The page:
Sleep-Deprived Kids Are Putting Civilization At Risk

sleep-deprived teen

Numerous studies in recent years have shown that teens simply don’t get enough sleep. More particularly, they tend to not get in when it can be most useful in helping their brains develop as they’re supposed to.

Now, finally, the American Medical Association (AMA) has adopted a policy stating that doctors need to educate parents, teachers, school officials and others about the importance of sleep for teens’ physical and mental health.

And the AMA’s new policy goes one important step further: It recommends that school start times be moved back, to as late as 8:30 a.m., to accommodate the later-sleeping-in needs of teens.

A coincidental report from the National Sleep Foundation says that allowing teens more sleep time will have a number of other benefits – including reducing less-sleepy teens risk of pimples, acne and other skin disorders.

A Stanford University study called the lack-of-sleep problem an “epidemic” among teens. A CBS News report noted that – far from unusually – start times at a school in Warrenton VA were as early as 7:30 a.m.  That same report and others noted that “only 13% of high school students get the optimal amount of sleep [of] 8.5-9.5 hours.”

The move-school-start-times-back concept will undoubtedly strike fear into the hearts of employers and  parents who have child-care  or child-transport issues. Traffic engineers, among many others, also undoubtedly will – if such a change comes to be –figuratively at least, cause their most intimate garments  to be occupied by material not meant to be there.

This lack-of-sleep for teens issue is hardly a new one, though: The same concept has been discussed ad infinitum since schools exclusively used chalk boards and felt erasures.

But two distinct, incompatible issues remain: Teens have no desire to go to bed at a time that could provide them the quantity of sleep they need, and, simultaneously, they have no desire to arise in the morning before they are good and ready to do so.

While these are problems in search of solutions, they are not easily solvable problems.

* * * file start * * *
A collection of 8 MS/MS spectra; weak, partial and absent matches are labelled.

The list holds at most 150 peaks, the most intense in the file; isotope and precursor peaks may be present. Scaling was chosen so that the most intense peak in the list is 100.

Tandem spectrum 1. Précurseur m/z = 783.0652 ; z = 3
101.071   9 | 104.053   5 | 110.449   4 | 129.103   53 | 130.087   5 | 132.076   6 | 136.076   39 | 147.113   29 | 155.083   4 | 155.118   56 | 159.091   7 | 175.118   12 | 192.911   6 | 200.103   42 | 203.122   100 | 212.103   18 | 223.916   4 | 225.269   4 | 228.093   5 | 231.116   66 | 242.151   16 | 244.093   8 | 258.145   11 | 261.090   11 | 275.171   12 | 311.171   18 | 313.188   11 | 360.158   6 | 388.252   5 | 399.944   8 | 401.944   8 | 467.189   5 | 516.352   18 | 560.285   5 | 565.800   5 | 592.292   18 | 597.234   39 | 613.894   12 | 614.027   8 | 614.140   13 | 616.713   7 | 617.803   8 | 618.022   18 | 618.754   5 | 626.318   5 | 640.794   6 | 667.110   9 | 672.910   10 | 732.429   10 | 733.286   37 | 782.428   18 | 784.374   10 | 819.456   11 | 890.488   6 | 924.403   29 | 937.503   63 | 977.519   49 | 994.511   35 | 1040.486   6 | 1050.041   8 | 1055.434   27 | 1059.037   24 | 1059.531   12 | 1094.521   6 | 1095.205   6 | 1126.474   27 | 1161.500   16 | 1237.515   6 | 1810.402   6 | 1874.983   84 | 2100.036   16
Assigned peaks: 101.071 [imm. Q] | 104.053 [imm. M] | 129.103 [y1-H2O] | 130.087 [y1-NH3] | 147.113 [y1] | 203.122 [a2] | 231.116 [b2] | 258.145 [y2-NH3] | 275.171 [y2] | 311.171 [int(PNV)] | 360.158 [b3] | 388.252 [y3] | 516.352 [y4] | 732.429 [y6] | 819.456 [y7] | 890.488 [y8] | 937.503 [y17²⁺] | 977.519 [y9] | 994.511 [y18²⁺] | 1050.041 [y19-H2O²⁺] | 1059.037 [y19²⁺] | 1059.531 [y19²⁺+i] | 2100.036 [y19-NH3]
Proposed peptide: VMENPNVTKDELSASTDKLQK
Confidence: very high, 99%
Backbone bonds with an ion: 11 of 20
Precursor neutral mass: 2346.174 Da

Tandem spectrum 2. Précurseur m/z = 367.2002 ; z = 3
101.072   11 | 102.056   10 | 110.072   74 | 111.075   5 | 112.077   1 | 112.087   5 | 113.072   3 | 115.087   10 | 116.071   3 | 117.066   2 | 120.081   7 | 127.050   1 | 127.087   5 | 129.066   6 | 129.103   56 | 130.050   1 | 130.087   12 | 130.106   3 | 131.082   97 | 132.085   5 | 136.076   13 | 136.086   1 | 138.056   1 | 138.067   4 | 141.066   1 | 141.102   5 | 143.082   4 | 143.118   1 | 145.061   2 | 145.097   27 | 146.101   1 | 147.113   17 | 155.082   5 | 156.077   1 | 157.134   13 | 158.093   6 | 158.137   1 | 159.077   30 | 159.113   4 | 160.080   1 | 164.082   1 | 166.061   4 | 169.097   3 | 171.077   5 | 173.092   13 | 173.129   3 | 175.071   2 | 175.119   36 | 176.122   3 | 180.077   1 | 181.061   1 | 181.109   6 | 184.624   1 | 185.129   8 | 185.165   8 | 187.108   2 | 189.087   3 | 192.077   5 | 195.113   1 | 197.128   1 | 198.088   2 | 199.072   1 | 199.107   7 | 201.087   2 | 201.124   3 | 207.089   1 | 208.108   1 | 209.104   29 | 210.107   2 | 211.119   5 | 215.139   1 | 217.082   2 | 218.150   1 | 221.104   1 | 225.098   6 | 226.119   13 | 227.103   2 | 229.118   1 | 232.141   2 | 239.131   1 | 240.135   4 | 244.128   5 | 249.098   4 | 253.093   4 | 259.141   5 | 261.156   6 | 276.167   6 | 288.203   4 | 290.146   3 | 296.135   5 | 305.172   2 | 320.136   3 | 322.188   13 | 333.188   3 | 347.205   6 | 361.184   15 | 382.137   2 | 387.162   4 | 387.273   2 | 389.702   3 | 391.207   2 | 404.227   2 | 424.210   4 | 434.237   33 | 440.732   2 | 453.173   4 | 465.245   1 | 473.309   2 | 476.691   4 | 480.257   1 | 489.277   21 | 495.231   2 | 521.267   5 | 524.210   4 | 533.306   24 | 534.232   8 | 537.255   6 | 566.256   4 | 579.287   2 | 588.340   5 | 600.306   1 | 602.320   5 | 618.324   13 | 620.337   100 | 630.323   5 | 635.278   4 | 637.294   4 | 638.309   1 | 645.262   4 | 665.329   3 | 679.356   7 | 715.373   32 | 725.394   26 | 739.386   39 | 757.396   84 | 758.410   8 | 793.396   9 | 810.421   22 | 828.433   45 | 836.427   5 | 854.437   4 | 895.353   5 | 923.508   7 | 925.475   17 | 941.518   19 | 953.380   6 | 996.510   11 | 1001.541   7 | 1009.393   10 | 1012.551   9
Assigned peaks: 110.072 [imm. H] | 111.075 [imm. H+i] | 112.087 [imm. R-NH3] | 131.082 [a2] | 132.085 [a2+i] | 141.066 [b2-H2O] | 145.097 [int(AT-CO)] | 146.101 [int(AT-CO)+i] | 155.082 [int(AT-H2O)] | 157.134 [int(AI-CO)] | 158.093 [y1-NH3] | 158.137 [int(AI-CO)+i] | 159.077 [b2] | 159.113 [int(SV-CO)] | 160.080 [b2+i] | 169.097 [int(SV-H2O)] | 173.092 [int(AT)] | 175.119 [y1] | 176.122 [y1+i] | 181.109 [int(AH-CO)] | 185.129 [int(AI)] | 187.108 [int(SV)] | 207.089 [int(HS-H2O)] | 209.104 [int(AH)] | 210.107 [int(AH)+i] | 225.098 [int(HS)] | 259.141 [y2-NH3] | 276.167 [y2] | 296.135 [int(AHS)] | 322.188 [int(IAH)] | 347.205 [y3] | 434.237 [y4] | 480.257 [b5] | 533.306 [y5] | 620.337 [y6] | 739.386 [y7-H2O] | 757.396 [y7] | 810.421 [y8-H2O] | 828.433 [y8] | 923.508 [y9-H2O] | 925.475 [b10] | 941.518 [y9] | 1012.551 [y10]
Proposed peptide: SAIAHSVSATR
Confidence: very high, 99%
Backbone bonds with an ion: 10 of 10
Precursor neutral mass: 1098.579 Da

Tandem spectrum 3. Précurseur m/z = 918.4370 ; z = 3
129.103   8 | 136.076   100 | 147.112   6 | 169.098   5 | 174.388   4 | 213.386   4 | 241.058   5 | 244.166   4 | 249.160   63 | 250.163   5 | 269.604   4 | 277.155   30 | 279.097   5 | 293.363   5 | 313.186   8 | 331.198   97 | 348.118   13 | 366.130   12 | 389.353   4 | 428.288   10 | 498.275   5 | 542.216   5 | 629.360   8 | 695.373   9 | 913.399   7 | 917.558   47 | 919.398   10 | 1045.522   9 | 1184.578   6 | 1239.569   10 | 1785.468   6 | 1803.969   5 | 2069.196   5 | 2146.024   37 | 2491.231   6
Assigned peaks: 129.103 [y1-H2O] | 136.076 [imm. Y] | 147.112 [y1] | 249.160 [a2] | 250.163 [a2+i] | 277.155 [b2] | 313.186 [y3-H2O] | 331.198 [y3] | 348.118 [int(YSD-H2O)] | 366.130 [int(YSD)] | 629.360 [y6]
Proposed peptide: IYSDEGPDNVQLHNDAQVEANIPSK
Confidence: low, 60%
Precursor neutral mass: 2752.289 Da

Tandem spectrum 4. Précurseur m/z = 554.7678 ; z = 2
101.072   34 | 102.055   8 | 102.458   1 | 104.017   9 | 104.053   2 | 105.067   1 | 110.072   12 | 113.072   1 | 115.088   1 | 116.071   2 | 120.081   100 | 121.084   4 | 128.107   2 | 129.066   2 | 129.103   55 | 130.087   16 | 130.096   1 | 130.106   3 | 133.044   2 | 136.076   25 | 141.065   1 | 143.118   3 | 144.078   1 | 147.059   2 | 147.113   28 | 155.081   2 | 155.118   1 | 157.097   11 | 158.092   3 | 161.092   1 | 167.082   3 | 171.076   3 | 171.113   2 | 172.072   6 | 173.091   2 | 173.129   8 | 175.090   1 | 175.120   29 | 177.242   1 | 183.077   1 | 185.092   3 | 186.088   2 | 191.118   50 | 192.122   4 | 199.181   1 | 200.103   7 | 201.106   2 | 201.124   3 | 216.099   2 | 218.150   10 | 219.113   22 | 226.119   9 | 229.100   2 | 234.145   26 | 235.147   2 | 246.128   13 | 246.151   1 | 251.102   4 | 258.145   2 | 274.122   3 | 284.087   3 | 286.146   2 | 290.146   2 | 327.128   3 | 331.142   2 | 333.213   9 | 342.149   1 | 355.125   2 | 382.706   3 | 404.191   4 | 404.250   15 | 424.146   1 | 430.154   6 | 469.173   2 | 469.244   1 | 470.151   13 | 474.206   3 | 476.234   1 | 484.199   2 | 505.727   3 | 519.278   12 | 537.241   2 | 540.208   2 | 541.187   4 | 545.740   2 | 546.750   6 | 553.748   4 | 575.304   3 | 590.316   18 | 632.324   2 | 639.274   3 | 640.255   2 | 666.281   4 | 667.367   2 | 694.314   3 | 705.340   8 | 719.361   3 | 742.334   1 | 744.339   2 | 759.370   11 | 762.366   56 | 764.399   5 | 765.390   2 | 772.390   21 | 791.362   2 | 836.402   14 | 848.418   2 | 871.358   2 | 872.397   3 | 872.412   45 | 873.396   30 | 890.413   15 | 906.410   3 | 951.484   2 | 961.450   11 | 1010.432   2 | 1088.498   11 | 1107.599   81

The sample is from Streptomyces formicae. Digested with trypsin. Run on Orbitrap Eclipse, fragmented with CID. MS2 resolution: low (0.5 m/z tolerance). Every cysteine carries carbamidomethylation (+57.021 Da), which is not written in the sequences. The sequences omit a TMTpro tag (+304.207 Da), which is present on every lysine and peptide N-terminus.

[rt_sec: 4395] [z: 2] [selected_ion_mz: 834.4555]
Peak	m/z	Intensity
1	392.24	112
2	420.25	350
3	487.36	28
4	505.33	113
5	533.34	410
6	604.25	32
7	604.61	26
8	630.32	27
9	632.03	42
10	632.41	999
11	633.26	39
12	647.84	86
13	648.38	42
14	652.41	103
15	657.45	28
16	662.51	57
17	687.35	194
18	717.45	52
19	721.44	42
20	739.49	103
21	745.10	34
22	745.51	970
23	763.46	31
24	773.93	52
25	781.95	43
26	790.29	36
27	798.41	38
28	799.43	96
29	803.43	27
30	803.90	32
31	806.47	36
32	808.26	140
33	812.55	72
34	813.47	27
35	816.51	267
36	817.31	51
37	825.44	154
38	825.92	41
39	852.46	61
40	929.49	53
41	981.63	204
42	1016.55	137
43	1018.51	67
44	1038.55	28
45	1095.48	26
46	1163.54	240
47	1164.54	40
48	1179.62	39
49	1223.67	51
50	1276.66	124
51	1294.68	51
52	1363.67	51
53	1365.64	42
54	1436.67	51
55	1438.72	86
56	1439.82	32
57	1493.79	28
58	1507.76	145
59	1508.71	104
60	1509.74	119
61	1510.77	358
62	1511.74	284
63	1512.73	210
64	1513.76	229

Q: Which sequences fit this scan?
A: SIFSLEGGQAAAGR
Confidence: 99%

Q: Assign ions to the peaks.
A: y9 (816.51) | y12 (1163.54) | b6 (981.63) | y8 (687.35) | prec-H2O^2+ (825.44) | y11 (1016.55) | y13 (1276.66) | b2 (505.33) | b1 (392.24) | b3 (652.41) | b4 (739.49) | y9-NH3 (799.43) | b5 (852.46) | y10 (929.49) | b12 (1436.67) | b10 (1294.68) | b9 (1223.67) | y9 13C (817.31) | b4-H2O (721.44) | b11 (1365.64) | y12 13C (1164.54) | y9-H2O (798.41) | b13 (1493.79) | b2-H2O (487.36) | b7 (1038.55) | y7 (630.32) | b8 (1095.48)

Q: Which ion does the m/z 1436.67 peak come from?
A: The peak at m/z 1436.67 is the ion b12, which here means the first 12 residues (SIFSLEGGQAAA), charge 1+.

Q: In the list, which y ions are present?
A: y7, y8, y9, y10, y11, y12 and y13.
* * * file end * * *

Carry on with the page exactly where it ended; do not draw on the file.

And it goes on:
But keep this in mind: Numerous generations of teens – the so-called Millennials, the Gen X’ers (whatever they are) and right on back through the age groups stretching back to the Pre-Baby-Boomers (my lot) – have been encouraged to ‘go to BED’ and ‘GET up’ at reasonable hours, but we, as teens, resisted with the ‘you-can’t-make-me-do-it’ strength only teens possess.

Yet, still, somehow the world has kept turning; Economies have advanced (and collapsed), stuff has been created, and lives have been made easier for most of the world where this teen sleep issue is an issue.

A strong case could be made for taking the ‘it ain’t broken that bad, so let’s not try to fix it’ approach.

While I have no desire to see sleep-deprived kids running rampant in the streets (or worse, places where

alcoholic beverages can be obtained), I’m pretty much leaning toward John Lennon’s advice on this: “Let it be.”



AMA: Sleep In, Kids (Most Teens Get Too Little)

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Male high school student asleep in class

The American Medical Association has recommended that middle and high school students’ days should start later – as late as 8:30 a.m. – in the interests of enabling teens to get more sleep than most currently do. Early class start-times, often early than 7:30 a.m., is a serious contributor to the fact that, rather than getting the 8.5-9.5 they should for their physical and mental health, many teens go to school sleep deprived, affecting both their attention span and their overall ability to comprehend what’s being taught.

The new policy, adopted at AMA’s recent annual meeting in Chicago, also states that doctors need to educate parents, teachers, school officials and others about the importance of sleep for teens’ physical and mental health.

“Sleep deprivation is a growing public health issue affecting our nation’s adolescents, putting them at risk for mental, physical and emotional distress and disorders,” AMA board member Dr. William Kobler said in an association news release.

“Scientific evidence strongly suggests that allowing adolescents more time for sleep at the appropriate hours results in improvements in health, academic performance, behavior, and general well-being,” Kobler said.

Recent research shows that only 32 percent of American teens get at least eight hours of sleep on an average school night. The American Academy of Pediatrics recommends that teens aged 14 to 17 should get 8.5 to 9.5 hours of sleep per night for optimal health and learning.

Currently, nearly 10 percent of U.S. high schools start at or before 7:30 a.m., the AMA said.

“We believe delaying school start times will help ensure middle and high school students get enough sleep, and that it will improve the overall mental and physical health of our nation’s young people,” Kobler said.

“While implementing a delayed school start time can be an emotional and potentially stressful issue for school districts, families and members of the community,” Kobler added, “the health benefits for adolescents far outweigh any potential negative consequences.”